If the start of a comment /* scrolls above the screen. There is no way to know if what you're reading is a comment or not. Example; someone blocked out a chunk of code.

I was just curious if this was the case in programming languages other than C#, or if there was a specific reason for this template.

The specific reason is human readability, and has nothing to do with the programming language itself. For long comments that may scroll off screen it allows the reader to understand the text is a comment.

Any character would suffice as this example;

/*
 # Still a comment.
 # Still readable if very long.
 #
 #
 */

Visual Studio will automatically add * characters to multi-line comments. This is a configurable options in the IDE.

It should be noted that other popular IDEs also offer this feature. I've seen it in Eclipse, WebStorm, IntelliJ and NetBeans. Those editors will add new lines to comment blocks while you type for languaging such as C++, Java and PHP.

I've never seen this done for XML or HTML block comments in any editor. It appears to be a common feature for C style languages.

  • 1
    Some good stuff here, but as with many other answers we've had on this question before, it doesn't answer the question... – Robbie Dee Mar 19 '14 at 15:14
  • @RobbieDee not sure how I understand. What did I miss? – Reactgular Mar 19 '14 at 15:30
  • I believe he does answer it in the last 2 paragraphs. He gives the specific reason. The rest of the answer covers languages other than C#, like C and also gives great background (or really good legend). Now, does VS do it for other languages that it may support? He didn't say, but it doesn't matter either. – BPugh Mar 19 '14 at 15:36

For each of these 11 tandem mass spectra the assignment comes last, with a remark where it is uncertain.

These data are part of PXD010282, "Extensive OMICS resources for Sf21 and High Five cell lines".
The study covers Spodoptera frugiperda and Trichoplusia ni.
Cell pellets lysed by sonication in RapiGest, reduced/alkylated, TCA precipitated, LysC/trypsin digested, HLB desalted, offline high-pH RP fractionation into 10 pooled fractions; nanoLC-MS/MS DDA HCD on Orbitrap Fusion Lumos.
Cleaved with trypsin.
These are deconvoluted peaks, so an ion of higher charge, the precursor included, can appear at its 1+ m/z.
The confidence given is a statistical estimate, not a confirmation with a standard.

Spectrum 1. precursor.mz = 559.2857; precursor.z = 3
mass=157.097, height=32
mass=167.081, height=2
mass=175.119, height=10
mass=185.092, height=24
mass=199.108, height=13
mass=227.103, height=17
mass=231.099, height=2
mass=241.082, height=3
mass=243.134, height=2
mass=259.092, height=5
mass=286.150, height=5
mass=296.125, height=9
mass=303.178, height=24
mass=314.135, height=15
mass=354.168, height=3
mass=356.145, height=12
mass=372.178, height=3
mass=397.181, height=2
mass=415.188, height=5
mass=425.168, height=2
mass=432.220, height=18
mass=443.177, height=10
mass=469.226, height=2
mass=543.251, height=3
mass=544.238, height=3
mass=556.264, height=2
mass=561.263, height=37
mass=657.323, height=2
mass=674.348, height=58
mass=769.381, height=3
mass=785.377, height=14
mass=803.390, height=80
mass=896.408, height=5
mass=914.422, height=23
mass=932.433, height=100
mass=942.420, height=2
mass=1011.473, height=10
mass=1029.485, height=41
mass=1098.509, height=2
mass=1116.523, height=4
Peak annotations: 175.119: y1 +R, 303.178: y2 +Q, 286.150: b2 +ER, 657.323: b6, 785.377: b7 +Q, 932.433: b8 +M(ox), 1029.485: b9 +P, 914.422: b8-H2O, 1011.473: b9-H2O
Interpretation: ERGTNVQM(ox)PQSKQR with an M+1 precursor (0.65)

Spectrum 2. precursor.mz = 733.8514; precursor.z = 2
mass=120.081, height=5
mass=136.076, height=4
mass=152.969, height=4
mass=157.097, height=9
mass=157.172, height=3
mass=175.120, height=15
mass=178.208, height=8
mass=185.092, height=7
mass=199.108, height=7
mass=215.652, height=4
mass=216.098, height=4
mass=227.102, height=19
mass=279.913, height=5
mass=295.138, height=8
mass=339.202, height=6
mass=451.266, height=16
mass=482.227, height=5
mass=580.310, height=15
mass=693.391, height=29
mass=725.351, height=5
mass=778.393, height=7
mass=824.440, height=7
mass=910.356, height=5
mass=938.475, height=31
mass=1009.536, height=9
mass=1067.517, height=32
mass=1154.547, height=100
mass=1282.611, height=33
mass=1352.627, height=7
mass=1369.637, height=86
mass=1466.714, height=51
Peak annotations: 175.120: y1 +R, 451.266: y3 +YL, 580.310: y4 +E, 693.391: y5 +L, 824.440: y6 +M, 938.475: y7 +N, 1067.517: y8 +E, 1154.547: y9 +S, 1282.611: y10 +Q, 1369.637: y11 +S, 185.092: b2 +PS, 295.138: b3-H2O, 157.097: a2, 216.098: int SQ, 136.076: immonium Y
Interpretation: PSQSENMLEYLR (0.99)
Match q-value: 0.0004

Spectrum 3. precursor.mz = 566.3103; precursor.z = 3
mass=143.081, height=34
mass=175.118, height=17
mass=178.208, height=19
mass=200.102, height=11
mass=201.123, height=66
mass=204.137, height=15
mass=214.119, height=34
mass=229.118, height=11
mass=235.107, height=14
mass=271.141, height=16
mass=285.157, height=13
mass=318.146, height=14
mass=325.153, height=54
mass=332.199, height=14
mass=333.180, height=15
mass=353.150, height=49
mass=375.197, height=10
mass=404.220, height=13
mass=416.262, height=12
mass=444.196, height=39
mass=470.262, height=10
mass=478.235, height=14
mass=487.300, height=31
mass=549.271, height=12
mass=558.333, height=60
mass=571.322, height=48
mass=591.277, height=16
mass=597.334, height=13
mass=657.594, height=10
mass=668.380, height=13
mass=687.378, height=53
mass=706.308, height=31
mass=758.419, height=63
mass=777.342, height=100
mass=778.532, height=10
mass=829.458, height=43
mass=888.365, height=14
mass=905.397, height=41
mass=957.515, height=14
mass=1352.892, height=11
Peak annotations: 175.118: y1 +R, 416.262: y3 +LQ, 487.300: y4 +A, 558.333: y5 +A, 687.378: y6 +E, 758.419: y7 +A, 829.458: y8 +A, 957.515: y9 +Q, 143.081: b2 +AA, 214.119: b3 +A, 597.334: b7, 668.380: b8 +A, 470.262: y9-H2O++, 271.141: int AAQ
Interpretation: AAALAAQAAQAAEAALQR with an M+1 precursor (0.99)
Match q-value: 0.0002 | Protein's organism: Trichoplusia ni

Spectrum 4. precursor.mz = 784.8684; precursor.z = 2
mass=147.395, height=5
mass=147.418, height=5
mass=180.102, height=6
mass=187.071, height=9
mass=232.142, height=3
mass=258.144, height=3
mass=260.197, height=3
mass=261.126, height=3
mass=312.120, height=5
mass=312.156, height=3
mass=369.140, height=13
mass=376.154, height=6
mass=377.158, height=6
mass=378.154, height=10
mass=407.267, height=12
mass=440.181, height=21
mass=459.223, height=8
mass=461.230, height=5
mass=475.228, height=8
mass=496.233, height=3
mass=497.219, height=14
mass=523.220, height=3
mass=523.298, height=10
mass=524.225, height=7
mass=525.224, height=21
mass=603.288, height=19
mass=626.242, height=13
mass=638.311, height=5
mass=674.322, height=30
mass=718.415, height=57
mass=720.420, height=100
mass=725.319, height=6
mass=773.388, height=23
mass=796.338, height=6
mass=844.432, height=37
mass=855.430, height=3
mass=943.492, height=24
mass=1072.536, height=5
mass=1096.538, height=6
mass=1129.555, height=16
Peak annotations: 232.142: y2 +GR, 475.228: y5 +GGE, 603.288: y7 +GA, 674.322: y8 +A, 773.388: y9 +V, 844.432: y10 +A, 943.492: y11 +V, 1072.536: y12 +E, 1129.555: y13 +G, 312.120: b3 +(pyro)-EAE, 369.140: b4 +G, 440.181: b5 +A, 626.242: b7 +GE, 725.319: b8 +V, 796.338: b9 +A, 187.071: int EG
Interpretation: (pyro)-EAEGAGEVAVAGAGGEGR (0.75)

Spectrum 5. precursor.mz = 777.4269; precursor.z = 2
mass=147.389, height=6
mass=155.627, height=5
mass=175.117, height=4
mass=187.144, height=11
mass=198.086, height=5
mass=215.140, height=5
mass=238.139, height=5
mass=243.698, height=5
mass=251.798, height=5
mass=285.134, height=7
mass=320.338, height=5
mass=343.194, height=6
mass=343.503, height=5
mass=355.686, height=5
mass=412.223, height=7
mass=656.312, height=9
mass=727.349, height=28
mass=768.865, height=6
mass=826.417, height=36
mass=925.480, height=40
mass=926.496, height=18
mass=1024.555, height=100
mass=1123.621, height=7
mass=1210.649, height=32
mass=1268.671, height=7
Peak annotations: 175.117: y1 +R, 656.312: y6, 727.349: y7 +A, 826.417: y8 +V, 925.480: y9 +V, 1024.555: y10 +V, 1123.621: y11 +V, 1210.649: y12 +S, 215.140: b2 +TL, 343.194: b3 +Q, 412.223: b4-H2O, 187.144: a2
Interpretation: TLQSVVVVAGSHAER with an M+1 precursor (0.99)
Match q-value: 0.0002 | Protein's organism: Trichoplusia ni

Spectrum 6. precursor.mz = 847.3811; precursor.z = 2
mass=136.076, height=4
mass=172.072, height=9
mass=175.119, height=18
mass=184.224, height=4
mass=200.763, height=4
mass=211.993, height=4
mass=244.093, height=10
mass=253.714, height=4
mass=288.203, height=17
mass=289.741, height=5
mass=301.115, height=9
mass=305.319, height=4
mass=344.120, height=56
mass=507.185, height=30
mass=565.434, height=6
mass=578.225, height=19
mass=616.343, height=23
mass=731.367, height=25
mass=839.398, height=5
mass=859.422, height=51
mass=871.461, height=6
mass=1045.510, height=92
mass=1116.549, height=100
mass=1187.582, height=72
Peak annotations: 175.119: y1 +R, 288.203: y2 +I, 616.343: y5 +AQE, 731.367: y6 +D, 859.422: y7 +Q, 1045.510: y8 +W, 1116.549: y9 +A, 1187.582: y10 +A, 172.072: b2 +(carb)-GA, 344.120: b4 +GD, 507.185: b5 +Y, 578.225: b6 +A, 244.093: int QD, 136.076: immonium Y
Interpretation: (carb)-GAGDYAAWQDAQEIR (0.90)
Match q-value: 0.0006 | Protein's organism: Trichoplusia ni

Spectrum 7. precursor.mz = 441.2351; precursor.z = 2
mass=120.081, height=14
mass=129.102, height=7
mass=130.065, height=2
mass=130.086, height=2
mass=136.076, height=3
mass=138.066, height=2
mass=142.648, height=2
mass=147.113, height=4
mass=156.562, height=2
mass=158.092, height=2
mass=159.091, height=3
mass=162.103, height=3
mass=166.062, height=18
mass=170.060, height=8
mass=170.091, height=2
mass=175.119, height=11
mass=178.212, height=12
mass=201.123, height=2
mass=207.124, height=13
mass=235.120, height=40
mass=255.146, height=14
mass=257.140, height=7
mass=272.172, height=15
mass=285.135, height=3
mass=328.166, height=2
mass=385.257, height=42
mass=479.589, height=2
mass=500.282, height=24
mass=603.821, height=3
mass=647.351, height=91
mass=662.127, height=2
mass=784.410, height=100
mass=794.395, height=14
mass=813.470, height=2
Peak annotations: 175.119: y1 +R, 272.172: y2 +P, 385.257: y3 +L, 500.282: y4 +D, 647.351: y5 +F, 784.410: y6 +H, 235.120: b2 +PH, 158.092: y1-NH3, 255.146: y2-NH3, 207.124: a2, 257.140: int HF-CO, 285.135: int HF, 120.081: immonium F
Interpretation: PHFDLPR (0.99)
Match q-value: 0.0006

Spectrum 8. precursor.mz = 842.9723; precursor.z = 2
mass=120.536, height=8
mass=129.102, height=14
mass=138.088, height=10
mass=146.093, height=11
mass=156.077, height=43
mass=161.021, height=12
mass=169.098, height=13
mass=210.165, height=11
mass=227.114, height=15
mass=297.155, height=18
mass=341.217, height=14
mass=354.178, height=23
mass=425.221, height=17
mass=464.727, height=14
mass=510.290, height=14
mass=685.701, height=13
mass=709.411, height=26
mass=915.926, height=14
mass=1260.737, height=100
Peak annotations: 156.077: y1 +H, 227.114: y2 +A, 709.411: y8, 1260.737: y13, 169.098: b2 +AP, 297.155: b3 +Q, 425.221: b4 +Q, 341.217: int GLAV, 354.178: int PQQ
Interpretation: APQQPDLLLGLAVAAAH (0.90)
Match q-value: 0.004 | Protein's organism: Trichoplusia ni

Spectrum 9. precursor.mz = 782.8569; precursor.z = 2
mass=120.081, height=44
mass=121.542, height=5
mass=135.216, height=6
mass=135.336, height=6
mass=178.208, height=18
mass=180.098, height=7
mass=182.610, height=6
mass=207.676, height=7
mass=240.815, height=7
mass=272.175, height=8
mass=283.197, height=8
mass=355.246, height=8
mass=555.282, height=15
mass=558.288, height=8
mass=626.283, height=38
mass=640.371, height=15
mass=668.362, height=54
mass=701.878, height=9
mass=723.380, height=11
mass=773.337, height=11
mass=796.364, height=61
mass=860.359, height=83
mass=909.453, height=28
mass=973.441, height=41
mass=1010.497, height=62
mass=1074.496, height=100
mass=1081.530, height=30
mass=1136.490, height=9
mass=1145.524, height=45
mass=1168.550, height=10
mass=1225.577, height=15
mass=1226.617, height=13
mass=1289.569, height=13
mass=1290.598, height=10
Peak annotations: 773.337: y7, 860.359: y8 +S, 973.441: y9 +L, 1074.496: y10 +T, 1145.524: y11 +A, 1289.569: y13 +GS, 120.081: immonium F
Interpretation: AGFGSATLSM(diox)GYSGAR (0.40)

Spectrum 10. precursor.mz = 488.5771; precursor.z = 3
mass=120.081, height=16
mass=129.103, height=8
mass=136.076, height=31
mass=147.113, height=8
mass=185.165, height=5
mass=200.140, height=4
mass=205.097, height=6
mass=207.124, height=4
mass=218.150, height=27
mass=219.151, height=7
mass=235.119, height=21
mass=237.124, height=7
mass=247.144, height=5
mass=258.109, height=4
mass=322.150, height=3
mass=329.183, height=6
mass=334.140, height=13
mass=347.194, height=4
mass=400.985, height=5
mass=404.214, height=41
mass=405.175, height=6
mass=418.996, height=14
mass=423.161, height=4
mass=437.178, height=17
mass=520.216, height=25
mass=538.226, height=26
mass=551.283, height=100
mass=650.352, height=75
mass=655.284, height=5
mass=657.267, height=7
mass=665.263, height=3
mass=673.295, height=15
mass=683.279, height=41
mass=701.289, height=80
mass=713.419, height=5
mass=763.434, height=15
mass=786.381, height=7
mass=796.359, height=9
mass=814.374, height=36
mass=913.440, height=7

• The I was just curious if this was the case in programming languages other than C# part of the question isn't addressed at all and the other half is a little speculative in the absence of authoritative sources. The majority of the answer reads as a history of coding comments which whilst interesting, isn't really relevant IMHO. Nice though. – Robbie Dee Mar 19 '14 at 16:37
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    @RobbieDee: The OP asked two questions, the 2nd being, whether "there was a specific reason for this template." Mathew picked one to answer (and, IMO, he picked the more interesting one). If this kind of thing bothers you, vote to close the question as too broad; this is the price we pay when an asker tries to stick more than one question into a post. Conveniently, dgvid's answer answers both questions, though more tersely. – Brian Mar 19 '14 at 18:23
4

I've seen this pattern many times in various C-syntax languages such as C, C++, Java, C#, and even JavaScript. The extra asterisks at the beginning of each line have no syntactic significance. They are there purely to aid in readability by catching your eye and making obvious that you are looking at a multi-line comment.

The use of this template (comment pattern) predates by many, many years the appearance of IDEs and text editors that could style comments by displaying them in a unique color. So to get a feel for the utility of this approach, look at file that uses a variety of comment types on the console or in an editor that displays all text in the same style. Try to quickly spot the comments.

  • +1 Yep, was very common practice on the mainframe as I recall. Especially useful when blocks of code were commented out. If there was no accompanying comment, this was very easy to miss. – Robbie Dee Mar 19 '14 at 19:12